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Efficient production scheduling lessens environmental impacts



A recent Bulgarian study has shown that production scheduling – commonly used to optimise manufacturing efficiency – can also be used to reduce a plant’s environmental impact.

A study from the Institute of Chemical Engineering (IChE) – part of the Bulgarian Academy of Sciences (BAS) – has proposed an approach for the more environmentally friendly management of multipurpose batch chemical or biochemical plants.

Multipurpose batch plants are designed to be flexible enough to produce a number of similar products at any given time. By implementing production schedules a plant can be optimised to ensure raw materials and other inputs are sent to particular items of equipment in the right processing sequence. By doing so, manufacturers maximise the use of a plant’s equipment.

Such scheduling helps manufacturers achieve certain objectives, such as lowering costs, increasing quality or reducing production time. This study set out to prove that scheduling could also be used to minimise the environmental impact of a particular production process.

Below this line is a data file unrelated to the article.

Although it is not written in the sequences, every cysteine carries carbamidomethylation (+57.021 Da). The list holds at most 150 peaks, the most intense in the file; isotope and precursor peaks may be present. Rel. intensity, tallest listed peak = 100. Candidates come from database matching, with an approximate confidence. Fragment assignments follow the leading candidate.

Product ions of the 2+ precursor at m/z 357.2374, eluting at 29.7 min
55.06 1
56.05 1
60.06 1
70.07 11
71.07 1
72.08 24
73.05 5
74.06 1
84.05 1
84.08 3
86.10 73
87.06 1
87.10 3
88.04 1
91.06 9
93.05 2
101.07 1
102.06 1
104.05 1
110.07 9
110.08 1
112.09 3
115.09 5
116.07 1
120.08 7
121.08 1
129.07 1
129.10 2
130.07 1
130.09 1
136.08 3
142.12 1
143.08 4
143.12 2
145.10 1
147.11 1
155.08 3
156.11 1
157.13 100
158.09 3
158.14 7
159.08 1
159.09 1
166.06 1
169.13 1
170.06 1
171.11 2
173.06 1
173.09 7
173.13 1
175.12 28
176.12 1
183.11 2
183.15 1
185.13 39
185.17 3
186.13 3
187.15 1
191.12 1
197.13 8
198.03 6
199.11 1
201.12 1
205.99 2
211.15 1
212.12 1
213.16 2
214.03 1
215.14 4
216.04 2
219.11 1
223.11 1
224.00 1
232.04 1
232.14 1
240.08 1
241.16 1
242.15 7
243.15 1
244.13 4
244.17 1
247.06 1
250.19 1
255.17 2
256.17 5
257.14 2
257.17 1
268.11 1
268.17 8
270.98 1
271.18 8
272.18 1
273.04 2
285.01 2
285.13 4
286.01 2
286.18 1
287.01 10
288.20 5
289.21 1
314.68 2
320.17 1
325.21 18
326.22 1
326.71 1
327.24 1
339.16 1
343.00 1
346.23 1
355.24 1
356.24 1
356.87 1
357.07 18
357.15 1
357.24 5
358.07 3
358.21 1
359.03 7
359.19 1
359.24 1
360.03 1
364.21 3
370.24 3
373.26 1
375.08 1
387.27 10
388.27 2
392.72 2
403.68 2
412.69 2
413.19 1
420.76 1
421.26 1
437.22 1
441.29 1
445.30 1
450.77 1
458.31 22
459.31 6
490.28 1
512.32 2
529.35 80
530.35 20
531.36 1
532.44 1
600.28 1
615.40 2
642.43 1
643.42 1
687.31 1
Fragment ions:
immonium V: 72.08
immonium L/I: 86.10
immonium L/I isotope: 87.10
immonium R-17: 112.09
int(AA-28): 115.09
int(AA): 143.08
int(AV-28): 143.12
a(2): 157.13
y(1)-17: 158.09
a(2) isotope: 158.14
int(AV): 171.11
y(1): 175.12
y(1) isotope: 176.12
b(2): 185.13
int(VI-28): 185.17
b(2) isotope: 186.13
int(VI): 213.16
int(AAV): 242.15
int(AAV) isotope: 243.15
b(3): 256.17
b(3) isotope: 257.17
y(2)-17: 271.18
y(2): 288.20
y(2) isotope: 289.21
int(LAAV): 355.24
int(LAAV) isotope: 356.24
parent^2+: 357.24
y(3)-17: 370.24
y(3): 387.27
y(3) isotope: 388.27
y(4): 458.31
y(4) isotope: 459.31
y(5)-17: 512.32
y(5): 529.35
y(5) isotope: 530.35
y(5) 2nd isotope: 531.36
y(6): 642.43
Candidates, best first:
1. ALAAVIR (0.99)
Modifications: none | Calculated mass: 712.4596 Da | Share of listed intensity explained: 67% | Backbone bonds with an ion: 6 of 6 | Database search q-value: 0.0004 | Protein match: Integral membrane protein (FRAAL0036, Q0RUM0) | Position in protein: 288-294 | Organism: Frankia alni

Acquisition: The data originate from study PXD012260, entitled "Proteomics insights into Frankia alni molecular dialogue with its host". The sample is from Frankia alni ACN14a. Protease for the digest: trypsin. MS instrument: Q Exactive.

While the use of production scheduling is nothing new, the idea of applying it to meet environmental rather than economic goals is innovative. Traditionally production schedules do not take environmental factors into account. In contrast, this study used life-cycle analysis and process systems engineering approaches to incorporate environmental considerations.

While this system could be implemented in any type of batch plant, the study’s authors took a dairy plant as their case study. Their research, which was part funded by the European Social Fund (ESF), aimed to optimise scheduling to ensure the plant had the least possible environmental impact. To this end, the study analysed the waste generated by each of its processing recipes.

In the case of dairy plants, the most important environmental indicator in terms of waste analysis is biochemical oxygen demand (BOD). The level of the BOD is determined by the make-up of the milk. BOD is used to measure the strength of organic pollutants in discharged wastewater. Moreover, it can give a firm indication of the amount of waste produced from the raw materials and processing tasks, as well as the losses of by-products and final products.

By analysing the data collected, two pollutants which were responsible for more than 40% of BOD were identified. Furthermore, by implementing their modelling approach the researchers were able to make recommendations on how to improve the dairy plant’s environmental impact. This involved reducing the damage caused by wastewater from the manufacture of curds by targeting losses from whey acidification and drainage tasks.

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